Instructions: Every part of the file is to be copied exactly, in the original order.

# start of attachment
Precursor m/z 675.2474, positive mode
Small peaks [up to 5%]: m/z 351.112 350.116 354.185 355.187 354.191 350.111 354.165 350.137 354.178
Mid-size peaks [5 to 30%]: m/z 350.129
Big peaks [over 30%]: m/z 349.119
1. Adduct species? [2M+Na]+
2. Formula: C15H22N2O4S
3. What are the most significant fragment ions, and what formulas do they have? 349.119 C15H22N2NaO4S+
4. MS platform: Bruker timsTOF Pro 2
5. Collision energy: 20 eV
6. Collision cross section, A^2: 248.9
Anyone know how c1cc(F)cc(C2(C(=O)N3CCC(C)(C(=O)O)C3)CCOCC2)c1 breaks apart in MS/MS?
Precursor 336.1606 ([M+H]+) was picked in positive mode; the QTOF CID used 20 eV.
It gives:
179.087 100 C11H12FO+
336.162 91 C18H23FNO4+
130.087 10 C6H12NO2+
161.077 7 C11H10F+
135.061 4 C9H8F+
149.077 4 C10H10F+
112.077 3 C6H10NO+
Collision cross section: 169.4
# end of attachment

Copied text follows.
Precursor m/z 675.2474, positive mode
Small peaks [up to 5%]: m/z 351.112 350.116 354.185 355.187 354.191 350.111 354.165 350.137 354.178
Mid-size peaks [5 to 30%]: m/z 350.129
Big peaks [over 30%]: m/z 349.119
1. Adduct species? [2M+Na]+
2. Formula: C15H22N2O4S
3. What are the most significant fragment ions, and what formulas do they have? 349.119 C15H22N2NaO4S+
4. MS platform: Bruker timsTOF Pro 2
5. Collision energy: 20 eV
6. Collision cross section, A^2: 248.9
Anyone know how c1cc(F)cc(C2(C(=O)N3CCC(C)(C(=O)O)C3)CCOCC2)c1 breaks apart in MS/MS?
Precursor 336.1606 ([M+H]+) was picked in positive mode; the QTOF CID used 20 eV.
It gives:
179.087 100 C11H12FO+
336.162 91 C18H23FNO4+
130.087 10 C6H12NO2+
161.077 7 C11H10F+
135.061 4 C9H8F+
149.077 4 C10H10F+
112.077 3 C6H10NO+
Collision cross section: 169.4